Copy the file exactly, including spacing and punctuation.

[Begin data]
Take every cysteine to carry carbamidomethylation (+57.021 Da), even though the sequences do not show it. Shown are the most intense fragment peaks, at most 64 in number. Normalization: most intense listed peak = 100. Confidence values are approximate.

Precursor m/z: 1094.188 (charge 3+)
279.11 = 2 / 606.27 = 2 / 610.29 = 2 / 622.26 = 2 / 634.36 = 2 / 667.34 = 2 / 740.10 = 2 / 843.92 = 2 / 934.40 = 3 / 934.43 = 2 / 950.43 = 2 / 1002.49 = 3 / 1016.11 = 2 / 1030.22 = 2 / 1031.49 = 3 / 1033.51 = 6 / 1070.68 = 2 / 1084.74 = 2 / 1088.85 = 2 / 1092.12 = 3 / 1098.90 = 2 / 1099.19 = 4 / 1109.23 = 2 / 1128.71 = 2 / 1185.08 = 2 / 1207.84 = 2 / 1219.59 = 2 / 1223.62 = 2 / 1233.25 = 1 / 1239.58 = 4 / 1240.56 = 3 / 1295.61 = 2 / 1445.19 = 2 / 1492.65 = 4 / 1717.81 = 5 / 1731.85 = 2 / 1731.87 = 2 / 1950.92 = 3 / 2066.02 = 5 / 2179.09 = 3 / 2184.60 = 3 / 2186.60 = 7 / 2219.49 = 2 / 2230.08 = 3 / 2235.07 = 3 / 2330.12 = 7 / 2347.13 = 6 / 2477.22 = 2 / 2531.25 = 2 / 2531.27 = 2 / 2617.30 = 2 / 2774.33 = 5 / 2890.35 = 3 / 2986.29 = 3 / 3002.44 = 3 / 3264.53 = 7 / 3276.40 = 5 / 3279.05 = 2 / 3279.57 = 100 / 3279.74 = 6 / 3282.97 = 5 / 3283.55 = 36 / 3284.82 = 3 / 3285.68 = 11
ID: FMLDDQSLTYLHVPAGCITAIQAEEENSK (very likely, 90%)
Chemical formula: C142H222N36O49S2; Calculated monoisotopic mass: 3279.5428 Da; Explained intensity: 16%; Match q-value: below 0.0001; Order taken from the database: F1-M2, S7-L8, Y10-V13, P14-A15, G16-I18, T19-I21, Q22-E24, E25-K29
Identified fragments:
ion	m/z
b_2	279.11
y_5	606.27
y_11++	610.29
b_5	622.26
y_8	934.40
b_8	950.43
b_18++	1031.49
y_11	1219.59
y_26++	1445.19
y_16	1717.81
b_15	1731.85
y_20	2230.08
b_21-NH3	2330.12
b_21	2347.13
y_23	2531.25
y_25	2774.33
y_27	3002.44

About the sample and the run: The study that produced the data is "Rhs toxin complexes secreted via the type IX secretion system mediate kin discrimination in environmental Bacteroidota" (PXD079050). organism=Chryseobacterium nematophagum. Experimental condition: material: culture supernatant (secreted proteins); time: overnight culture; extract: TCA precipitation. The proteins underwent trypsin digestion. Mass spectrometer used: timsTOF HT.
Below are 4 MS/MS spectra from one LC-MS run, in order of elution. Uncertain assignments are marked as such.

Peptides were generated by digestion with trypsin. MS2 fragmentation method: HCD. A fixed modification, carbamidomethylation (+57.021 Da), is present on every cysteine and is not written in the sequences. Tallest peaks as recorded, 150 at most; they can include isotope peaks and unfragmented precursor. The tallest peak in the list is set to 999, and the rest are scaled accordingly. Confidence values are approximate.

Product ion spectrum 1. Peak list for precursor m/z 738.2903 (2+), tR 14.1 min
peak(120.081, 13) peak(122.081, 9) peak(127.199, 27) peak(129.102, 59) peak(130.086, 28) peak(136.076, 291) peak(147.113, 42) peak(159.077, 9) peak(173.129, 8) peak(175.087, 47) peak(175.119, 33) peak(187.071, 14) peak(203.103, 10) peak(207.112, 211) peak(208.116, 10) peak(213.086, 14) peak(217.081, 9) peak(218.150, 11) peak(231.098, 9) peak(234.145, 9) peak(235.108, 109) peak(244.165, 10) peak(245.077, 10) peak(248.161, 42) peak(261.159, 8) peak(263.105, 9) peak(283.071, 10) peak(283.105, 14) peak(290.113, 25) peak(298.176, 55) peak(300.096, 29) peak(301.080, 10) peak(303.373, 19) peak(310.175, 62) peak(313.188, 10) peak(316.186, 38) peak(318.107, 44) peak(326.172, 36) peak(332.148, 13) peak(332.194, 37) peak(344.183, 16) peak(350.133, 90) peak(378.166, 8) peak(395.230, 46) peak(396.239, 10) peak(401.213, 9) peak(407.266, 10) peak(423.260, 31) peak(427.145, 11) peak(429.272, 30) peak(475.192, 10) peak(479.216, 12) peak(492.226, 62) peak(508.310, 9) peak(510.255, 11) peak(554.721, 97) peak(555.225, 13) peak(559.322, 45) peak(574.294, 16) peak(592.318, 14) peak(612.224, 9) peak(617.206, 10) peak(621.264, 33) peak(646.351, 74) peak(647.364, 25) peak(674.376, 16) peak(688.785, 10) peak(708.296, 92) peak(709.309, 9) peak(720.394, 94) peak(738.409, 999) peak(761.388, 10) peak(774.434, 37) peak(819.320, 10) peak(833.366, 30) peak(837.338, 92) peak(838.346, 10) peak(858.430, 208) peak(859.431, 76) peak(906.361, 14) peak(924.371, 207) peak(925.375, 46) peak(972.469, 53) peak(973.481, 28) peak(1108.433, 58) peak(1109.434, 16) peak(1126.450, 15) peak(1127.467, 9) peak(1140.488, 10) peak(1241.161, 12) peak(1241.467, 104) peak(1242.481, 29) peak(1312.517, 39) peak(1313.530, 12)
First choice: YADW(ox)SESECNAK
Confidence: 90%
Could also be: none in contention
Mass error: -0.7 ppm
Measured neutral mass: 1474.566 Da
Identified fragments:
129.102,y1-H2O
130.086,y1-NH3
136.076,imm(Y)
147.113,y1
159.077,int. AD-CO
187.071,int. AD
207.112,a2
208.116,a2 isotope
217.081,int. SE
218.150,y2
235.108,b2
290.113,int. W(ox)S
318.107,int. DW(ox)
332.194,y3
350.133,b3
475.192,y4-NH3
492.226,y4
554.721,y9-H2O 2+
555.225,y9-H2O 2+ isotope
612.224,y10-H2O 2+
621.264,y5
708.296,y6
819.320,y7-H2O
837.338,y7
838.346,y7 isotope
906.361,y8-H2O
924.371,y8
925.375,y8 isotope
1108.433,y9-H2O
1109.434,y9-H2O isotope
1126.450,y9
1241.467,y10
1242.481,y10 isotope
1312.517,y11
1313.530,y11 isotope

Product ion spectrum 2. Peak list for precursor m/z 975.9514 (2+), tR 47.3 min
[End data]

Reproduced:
Take every cysteine to carry carbamidomethylation (+57.021 Da), even though the sequences do not show it. Shown are the most intense fragment peaks, at most 64 in number. Normalization: most intense listed peak = 100. Confidence values are approximate.

Precursor m/z: 1094.188 (charge 3+)
279.11 = 2 / 606.27 = 2 / 610.29 = 2 / 622.26 = 2 / 634.36 = 2 / 667.34 = 2 / 740.10 = 2 / 843.92 = 2 / 934.40 = 3 / 934.43 = 2 / 950.43 = 2 / 1002.49 = 3 / 1016.11 = 2 / 1030.22 = 2 / 1031.49 = 3 / 1033.51 = 6 / 1070.68 = 2 / 1084.74 = 2 / 1088.85 = 2 / 1092.12 = 3 / 1098.90 = 2 / 1099.19 = 4 / 1109.23 = 2 / 1128.71 = 2 / 1185.08 = 2 / 1207.84 = 2 / 1219.59 = 2 / 1223.62 = 2 / 1233.25 = 1 / 1239.58 = 4 / 1240.56 = 3 / 1295.61 = 2 / 1445.19 = 2 / 1492.65 = 4 / 1717.81 = 5 / 1731.85 = 2 / 1731.87 = 2 / 1950.92 = 3 / 2066.02 = 5 / 2179.09 = 3 / 2184.60 = 3 / 2186.60 = 7 / 2219.49 = 2 / 2230.08 = 3 / 2235.07 = 3 / 2330.12 = 7 / 2347.13 = 6 / 2477.22 = 2 / 2531.25 = 2 / 2531.27 = 2 / 2617.30 = 2 / 2774.33 = 5 / 2890.35 = 3 / 2986.29 = 3 / 3002.44 = 3 / 3264.53 = 7 / 3276.40 = 5 / 3279.05 = 2 / 3279.57 = 100 / 3279.74 = 6 / 3282.97 = 5 / 3283.55 = 36 / 3284.82 = 3 / 3285.68 = 11
ID: FMLDDQSLTYLHVPAGCITAIQAEEENSK (very likely, 90%)
Chemical formula: C142H222N36O49S2; Calculated monoisotopic mass: 3279.5428 Da; Explained intensity: 16%; Match q-value: below 0.0001; Order taken from the database: F1-M2, S7-L8, Y10-V13, P14-A15, G16-I18, T19-I21, Q22-E24, E25-K29
Identified fragments:
ion	m/z
b_2	279.11
y_5	606.27
y_11++	610.29
b_5	622.26
y_8	934.40
b_8	950.43
b_18++	1031.49
y_11	1219.59
y_26++	1445.19
y_16	1717.81
b_15	1731.85
y_20	2230.08
b_21-NH3	2330.12
b_21	2347.13
y_23	2531.25
y_25	2774.33
y_27	3002.44

About the sample and the run: The study that produced the data is "Rhs toxin complexes secreted via the type IX secretion system mediate kin discrimination in environmental Bacteroidota" (PXD079050). organism=Chryseobacterium nematophagum. Experimental condition: material: culture supernatant (secreted proteins); time: overnight culture; extract: TCA precipitation. The proteins underwent trypsin digestion. Mass spectrometer used: timsTOF HT.
Below are 4 MS/MS spectra from one LC-MS run, in order of elution. Uncertain assignments are marked as such.

Peptides were generated by digestion with trypsin. MS2 fragmentation method: HCD. A fixed modification, carbamidomethylation (+57.021 Da), is present on every cysteine and is not written in the sequences. Tallest peaks as recorded, 150 at most; they can include isotope peaks and unfragmented precursor. The tallest peak in the list is set to 999, and the rest are scaled accordingly. Confidence values are approximate.

Product ion spectrum 1. Peak list for precursor m/z 738.2903 (2+), tR 14.1 min
peak(120.081, 13) peak(122.081, 9) peak(127.199, 27) peak(129.102, 59) peak(130.086, 28) peak(136.076, 291) peak(147.113, 42) peak(159.077, 9) peak(173.129, 8) peak(175.087, 47) peak(175.119, 33) peak(187.071, 14) peak(203.103, 10) peak(207.112, 211) peak(208.116, 10) peak(213.086, 14) peak(217.081, 9) peak(218.150, 11) peak(231.098, 9) peak(234.145, 9) peak(235.108, 109) peak(244.165, 10) peak(245.077, 10) peak(248.161, 42) peak(261.159, 8) peak(263.105, 9) peak(283.071, 10) peak(283.105, 14) peak(290.113, 25) peak(298.176, 55) peak(300.096, 29) peak(301.080, 10) peak(303.373, 19) peak(310.175, 62) peak(313.188, 10) peak(316.186, 38) peak(318.107, 44) peak(326.172, 36) peak(332.148, 13) peak(332.194, 37) peak(344.183, 16) peak(350.133, 90) peak(378.166, 8) peak(395.230, 46) peak(396.239, 10) peak(401.213, 9) peak(407.266, 10) peak(423.260, 31) peak(427.145, 11) peak(429.272, 30) peak(475.192, 10) peak(479.216, 12) peak(492.226, 62) peak(508.310, 9) peak(510.255, 11) peak(554.721, 97) peak(555.225, 13) peak(559.322, 45) peak(574.294, 16) peak(592.318, 14) peak(612.224, 9) peak(617.206, 10) peak(621.264, 33) peak(646.351, 74) peak(647.364, 25) peak(674.376, 16) peak(688.785, 10) peak(708.296, 92) peak(709.309, 9) peak(720.394, 94) peak(738.409, 999) peak(761.388, 10) peak(774.434, 37) peak(819.320, 10) peak(833.366, 30) peak(837.338, 92) peak(838.346, 10) peak(858.430, 208) peak(859.431, 76) peak(906.361, 14) peak(924.371, 207) peak(925.375, 46) peak(972.469, 53) peak(973.481, 28) peak(1108.433, 58) peak(1109.434, 16) peak(1126.450, 15) peak(1127.467, 9) peak(1140.488, 10) peak(1241.161, 12) peak(1241.467, 104) peak(1242.481, 29) peak(1312.517, 39) peak(1313.530, 12)
First choice: YADW(ox)SESECNAK
Confidence: 90%
Could also be: none in contention
Mass error: -0.7 ppm
Measured neutral mass: 1474.566 Da
Identified fragments:
129.102,y1-H2O
130.086,y1-NH3
136.076,imm(Y)
147.113,y1
159.077,int. AD-CO
187.071,int. AD
207.112,a2
208.116,a2 isotope
217.081,int. SE
218.150,y2
235.108,b2
290.113,int. W(ox)S
318.107,int. DW(ox)
332.194,y3
350.133,b3
475.192,y4-NH3
492.226,y4
554.721,y9-H2O 2+
555.225,y9-H2O 2+ isotope
612.224,y10-H2O 2+
621.264,y5
708.296,y6
819.320,y7-H2O
837.338,y7
838.346,y7 isotope
906.361,y8-H2O
924.371,y8
925.375,y8 isotope
1108.433,y9-H2O
1109.434,y9-H2O isotope
1126.450,y9
1241.467,y10
1242.481,y10 isotope
1312.517,y11
1313.530,y11 isotope

Product ion spectrum 2. Peak list for precursor m/z 975.9514 (2+), tR 47.3 min